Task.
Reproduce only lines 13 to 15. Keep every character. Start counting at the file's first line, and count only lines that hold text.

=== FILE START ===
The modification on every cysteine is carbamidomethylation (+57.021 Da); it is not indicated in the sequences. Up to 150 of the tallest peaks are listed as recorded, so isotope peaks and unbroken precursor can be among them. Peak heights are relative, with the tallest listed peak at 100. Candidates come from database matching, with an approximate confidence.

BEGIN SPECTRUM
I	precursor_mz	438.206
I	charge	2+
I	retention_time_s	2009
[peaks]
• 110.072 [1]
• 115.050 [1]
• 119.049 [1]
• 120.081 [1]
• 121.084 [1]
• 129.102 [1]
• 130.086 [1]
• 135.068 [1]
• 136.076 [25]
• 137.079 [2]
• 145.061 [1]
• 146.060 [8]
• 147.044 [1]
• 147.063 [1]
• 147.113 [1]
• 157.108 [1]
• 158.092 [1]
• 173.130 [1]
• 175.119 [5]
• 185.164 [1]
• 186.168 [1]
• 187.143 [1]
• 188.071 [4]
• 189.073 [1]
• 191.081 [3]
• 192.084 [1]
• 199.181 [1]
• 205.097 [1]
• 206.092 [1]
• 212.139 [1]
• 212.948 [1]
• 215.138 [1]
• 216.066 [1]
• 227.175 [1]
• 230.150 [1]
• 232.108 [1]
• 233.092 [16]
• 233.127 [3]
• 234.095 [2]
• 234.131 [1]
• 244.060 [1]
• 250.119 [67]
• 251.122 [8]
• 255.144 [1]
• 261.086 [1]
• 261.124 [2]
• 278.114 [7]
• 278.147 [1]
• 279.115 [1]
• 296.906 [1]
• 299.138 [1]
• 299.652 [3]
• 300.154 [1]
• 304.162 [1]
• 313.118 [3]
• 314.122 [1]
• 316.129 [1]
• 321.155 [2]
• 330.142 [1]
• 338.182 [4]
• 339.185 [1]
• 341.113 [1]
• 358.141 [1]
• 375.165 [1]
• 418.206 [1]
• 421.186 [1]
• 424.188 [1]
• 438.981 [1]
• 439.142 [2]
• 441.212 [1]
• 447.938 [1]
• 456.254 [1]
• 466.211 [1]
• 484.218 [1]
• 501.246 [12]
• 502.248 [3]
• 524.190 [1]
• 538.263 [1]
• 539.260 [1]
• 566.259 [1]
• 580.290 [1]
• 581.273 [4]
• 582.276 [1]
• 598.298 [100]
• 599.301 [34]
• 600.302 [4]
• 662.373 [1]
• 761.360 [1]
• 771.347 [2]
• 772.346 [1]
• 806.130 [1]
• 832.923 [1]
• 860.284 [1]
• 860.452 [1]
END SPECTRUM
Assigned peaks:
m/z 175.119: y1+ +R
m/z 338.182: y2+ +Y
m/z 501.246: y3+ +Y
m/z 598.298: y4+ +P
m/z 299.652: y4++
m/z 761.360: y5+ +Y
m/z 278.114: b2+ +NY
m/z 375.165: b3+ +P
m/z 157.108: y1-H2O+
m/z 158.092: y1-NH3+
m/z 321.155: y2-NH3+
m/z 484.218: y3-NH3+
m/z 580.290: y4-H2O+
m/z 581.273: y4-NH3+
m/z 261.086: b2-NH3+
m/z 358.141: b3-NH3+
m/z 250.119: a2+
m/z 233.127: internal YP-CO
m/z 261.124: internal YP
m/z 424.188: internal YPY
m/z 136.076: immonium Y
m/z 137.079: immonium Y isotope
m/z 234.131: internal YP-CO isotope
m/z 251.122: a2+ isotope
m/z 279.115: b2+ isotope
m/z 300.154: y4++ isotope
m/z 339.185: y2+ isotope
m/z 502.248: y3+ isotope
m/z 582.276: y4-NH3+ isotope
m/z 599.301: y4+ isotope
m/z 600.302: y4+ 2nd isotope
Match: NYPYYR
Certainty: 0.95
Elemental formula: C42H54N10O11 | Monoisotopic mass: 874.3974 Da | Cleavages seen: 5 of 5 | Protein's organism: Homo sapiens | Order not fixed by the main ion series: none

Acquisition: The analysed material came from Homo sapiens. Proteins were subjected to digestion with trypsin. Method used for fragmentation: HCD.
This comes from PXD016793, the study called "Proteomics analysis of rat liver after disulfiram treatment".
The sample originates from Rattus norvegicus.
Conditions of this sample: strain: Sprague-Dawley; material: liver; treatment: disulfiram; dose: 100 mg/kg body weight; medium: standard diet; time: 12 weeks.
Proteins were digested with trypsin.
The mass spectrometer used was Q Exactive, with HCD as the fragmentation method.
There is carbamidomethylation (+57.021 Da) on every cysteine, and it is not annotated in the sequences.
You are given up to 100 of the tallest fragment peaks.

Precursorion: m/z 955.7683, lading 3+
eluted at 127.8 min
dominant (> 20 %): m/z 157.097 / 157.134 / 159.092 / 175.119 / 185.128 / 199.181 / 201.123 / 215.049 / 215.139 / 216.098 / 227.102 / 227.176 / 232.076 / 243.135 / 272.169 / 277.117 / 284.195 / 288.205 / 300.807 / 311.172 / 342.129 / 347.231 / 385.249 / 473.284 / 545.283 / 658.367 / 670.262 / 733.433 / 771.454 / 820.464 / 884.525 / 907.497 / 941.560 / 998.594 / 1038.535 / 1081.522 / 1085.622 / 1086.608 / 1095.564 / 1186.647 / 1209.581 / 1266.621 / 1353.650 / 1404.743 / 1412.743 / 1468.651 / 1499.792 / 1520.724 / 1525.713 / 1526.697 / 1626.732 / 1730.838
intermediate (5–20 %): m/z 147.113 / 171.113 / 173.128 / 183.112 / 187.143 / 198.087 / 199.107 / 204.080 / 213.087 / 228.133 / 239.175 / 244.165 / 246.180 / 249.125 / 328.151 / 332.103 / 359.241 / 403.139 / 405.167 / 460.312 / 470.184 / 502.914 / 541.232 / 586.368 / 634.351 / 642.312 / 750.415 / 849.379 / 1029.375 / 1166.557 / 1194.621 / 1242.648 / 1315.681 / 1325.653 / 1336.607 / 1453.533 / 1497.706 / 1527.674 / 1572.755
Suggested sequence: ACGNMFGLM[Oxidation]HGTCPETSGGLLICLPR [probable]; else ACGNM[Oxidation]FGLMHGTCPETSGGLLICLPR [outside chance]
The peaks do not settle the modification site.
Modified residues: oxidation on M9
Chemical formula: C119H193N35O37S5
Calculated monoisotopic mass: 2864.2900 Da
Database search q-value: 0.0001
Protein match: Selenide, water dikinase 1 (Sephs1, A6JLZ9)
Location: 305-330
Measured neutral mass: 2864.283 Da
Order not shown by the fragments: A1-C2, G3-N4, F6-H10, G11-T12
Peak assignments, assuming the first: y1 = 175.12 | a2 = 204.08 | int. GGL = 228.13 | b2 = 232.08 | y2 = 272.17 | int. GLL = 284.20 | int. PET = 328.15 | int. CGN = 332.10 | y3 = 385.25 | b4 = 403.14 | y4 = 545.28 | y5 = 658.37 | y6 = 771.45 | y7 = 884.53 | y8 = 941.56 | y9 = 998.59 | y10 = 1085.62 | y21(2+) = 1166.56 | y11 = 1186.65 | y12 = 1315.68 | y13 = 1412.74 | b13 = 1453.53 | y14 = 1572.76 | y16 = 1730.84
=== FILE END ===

• 130.086 [1]
• 135.068 [1]
• 136.076 [25]